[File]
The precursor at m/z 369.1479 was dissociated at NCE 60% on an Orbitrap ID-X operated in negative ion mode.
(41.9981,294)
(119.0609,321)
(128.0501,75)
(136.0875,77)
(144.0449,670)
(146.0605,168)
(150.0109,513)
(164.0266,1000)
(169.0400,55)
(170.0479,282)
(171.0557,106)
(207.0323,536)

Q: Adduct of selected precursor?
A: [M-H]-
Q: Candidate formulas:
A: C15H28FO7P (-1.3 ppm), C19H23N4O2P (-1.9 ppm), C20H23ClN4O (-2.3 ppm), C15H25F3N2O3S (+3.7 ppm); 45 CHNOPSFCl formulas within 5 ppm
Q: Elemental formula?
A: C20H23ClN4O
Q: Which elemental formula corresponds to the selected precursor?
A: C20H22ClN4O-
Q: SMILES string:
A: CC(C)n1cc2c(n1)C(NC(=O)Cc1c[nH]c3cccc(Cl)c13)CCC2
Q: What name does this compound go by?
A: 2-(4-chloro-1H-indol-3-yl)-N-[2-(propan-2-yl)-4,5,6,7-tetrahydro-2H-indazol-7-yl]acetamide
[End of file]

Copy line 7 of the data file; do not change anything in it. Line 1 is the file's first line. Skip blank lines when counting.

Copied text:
(146.0605,168)